ted at four hundred thousand men, while a I
large portion who have volnnteerel, or were
forced into the ranks by conscription, have de ,
serted or taken np their abode tn unknown
parts. The last conscription, aided by boun- '
ties exceeding those ever paid by any govern- >
ment, added about fifty thousand men to the '
Union forces—that is, about one-sixth of the ;
number called for by the government was rais
ed for the work of subjugation. Now. as a
force of four hundred thousand men is inade
quate to the overthrow of the Southern Confed- ]
eracy, which is defiant, still powerful, after a :
three years’ war of the most sanguinary char- |
ncter, where are we to raise the armies neces- '
; sary for the completion of such a gigantic un
dertaking as the conquest of the South? Con
gress is trying to devise means fer the in
crease of the Northern armies: three hundred
thousand more men are to be drafted, and this
time, we presume, about thirty thousand will
be squeezed ont of an unwilling and discon
tented population. Bounties are to be in
creased still more, and it would not surprise
us to hear of as much as a thousand dillnra
being offered for each recruit; but even that
will not do. The North may not be exhausted,
but its patience is wearied, tired out, the war
enthusiasm can never more be rev ved, and the ,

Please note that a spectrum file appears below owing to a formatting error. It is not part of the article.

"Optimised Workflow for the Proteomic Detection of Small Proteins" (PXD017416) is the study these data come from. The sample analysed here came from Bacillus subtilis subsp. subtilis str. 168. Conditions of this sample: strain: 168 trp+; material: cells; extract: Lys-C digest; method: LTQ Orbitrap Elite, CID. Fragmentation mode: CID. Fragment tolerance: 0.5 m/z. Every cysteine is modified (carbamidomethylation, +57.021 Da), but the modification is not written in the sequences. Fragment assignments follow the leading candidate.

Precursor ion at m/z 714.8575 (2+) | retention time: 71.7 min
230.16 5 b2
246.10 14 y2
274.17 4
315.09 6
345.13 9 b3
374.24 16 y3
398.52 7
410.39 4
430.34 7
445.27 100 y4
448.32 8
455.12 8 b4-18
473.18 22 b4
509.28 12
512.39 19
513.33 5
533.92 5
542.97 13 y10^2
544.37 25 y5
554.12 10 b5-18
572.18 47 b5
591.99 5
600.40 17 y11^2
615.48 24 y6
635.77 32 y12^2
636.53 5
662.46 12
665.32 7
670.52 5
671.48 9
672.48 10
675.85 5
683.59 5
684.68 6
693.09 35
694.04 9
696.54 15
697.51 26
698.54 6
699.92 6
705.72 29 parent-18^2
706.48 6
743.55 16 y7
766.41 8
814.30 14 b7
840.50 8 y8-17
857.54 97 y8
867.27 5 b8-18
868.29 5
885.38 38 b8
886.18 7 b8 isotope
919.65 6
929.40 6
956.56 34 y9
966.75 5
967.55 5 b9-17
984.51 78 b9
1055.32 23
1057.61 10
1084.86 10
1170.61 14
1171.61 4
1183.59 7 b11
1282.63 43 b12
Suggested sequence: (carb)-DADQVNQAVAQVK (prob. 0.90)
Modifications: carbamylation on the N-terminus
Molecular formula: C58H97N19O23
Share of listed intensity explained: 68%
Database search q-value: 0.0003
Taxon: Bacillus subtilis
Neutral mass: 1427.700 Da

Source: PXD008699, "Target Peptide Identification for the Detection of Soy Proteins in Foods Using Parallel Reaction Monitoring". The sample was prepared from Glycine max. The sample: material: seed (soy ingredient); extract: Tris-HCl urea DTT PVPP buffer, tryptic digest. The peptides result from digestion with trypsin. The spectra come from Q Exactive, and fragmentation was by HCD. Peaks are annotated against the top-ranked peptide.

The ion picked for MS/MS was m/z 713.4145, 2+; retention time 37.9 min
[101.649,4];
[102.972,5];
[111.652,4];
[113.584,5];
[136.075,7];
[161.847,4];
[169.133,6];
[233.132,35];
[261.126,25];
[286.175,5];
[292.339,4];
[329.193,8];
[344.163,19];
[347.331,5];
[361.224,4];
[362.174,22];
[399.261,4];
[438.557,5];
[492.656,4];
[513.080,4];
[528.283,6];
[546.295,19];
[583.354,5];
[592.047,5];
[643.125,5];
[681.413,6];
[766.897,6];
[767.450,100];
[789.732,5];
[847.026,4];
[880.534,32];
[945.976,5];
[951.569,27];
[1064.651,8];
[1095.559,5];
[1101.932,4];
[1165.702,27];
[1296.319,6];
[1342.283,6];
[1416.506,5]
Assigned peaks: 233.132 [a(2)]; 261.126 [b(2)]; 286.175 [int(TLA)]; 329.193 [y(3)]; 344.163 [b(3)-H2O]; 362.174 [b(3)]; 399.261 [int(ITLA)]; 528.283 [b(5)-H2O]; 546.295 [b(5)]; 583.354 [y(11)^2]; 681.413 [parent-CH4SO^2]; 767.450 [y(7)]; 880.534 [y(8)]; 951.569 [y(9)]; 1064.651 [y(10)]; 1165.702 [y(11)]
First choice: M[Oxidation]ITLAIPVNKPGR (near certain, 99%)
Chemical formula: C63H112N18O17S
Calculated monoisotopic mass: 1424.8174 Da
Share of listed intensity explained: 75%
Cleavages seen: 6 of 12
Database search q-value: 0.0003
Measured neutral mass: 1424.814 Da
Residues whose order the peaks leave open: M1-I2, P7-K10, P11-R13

struggle so far as the North is concerned, can ,
hardly be protracted another year withont,
bringing bankruptcy and probably anarchy up .
on the country.
11. It may be urged in objection to the
foregoing statement, that we have already se
riouslv circumscribed the b undaries of the |
Confederacy; that we have very materially ex
hausted its resources; that m -ny of the sece
ded States are occupied by Northern forces,
ami all hopes of recognition by foreign powers
having prove ! futile, there is no possible pros
pect of its success. This is, we think, about I
as forcible a presentation of the case as can be ;
made npon the part of the North without going '
into details. Let us see how it stands the test.
We will grant that the apparent material al
vantages are against the South and with its ,
antagonist; but are they such as to warrant
the belief that it has really accomplished any
thing towards the overthrow of the Confedera
cy. Look at the results, and judge. The ar
my of the Potomac has fieeri kept at bay for
nearly three years, while the Confederate cap
ital remains in tact. Vicksburg ami Port Hud
son have fallen, but there is no commerce on
the Mississippi, that river being pretty effec
tively blockaded by the well organized bands
lof guerillas that command its banks. Charles
! ton still holds out, and the fact can no longer
' be concealed that the Mo litors are a total fail
' ure. having been characterized by experienced
naval men as “floating coffins,” more danger
ous to thoeo within than to the enemy without.
In Tennessee, in Mississippi, in Louisiana, in
a word wherever our armies have penetrated
they have found the majority of the people ei
ther openly hostile or secretly and bitterly un- i
friendiv to the Union Maryland and Dela
ware, and Missouri, and Kentucky, are only
kept down by armies of occupation, and the
people, or a majority of them, are deprived of
the rights of citizcnsh p unless they take an
oath pledging themselves to sustain the infa